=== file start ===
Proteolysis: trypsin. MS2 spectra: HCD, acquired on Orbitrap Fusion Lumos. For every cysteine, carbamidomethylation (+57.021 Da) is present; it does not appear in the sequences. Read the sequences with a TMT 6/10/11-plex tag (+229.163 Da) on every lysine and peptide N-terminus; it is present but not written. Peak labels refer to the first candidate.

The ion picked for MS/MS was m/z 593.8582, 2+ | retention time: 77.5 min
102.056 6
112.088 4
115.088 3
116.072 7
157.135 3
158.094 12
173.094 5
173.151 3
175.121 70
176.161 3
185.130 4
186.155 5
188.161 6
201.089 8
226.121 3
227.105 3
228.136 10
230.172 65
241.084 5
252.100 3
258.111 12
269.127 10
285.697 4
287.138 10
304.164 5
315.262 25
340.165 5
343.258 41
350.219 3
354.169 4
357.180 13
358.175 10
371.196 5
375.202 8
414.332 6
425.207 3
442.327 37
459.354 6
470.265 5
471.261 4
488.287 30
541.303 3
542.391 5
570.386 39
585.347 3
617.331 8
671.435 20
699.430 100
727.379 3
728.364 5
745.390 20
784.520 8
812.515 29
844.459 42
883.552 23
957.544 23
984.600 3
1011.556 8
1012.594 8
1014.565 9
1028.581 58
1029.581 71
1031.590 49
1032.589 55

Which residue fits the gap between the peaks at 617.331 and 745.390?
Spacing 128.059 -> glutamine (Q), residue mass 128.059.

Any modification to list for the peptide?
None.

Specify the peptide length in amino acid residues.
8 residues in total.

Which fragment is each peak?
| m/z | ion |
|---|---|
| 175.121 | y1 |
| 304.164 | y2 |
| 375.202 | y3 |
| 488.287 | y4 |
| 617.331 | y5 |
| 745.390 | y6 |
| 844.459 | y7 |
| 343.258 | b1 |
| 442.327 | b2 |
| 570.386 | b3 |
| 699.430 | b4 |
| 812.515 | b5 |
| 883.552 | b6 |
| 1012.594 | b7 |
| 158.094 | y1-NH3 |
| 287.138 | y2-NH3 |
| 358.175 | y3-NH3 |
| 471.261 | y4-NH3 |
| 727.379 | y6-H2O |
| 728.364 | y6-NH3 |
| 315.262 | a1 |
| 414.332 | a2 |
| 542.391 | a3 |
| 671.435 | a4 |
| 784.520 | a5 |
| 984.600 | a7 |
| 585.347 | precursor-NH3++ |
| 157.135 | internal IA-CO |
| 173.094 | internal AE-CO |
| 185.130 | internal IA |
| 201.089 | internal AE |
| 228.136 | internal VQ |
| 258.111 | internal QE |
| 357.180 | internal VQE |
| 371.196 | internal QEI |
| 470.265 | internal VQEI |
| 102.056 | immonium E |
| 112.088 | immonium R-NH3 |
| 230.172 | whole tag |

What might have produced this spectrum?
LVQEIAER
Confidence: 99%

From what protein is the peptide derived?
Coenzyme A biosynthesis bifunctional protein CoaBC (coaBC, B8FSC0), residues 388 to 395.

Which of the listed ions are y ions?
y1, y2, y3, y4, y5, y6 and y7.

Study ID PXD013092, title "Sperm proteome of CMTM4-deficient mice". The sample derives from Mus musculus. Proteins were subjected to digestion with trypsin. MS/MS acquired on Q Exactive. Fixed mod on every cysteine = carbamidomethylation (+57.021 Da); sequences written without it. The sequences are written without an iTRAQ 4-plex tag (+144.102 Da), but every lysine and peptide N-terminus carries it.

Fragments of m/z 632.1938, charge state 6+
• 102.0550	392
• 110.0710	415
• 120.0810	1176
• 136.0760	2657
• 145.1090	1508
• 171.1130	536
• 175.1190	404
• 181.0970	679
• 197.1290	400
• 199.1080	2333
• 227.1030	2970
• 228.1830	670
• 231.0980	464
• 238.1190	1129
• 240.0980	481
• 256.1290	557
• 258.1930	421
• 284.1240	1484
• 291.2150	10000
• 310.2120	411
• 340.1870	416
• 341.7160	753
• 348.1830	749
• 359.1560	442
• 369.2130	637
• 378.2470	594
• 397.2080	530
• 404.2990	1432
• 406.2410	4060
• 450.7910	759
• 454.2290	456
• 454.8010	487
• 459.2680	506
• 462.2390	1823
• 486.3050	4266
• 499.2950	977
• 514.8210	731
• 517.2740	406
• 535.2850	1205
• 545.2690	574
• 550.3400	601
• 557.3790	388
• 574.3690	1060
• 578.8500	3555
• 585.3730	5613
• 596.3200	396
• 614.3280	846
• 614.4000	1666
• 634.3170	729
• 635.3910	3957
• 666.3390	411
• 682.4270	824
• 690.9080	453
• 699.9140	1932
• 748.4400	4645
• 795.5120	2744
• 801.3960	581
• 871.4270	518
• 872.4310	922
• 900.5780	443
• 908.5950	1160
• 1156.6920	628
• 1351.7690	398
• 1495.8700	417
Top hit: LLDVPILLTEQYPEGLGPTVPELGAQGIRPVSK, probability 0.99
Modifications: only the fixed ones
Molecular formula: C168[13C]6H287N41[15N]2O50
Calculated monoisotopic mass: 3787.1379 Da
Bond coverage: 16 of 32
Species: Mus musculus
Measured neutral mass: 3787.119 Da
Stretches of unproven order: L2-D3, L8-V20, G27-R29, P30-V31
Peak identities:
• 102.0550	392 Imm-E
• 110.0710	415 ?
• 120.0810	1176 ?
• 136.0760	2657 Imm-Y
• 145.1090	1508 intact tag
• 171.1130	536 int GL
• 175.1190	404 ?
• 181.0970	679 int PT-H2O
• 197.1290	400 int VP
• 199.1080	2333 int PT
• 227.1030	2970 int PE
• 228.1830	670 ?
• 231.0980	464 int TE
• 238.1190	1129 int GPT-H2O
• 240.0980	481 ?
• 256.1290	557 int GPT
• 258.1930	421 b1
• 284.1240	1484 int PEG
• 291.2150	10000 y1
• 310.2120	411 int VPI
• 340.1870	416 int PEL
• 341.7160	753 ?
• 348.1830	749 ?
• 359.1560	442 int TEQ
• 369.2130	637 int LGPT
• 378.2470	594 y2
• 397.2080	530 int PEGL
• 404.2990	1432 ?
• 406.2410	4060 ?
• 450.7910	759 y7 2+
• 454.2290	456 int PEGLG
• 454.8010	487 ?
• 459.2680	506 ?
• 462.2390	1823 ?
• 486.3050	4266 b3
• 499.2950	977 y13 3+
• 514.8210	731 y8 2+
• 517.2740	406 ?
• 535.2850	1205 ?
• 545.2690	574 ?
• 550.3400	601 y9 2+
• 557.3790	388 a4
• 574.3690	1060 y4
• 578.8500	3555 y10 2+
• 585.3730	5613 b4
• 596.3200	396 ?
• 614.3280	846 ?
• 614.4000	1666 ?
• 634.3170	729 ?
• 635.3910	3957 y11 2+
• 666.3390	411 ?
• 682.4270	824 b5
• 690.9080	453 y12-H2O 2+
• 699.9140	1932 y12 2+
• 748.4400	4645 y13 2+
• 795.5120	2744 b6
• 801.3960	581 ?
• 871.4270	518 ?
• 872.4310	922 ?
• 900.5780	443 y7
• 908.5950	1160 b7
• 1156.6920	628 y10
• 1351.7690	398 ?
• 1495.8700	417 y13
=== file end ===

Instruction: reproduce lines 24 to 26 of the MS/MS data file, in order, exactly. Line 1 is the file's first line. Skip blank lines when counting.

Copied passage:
269.127 10
285.697 4
287.138 10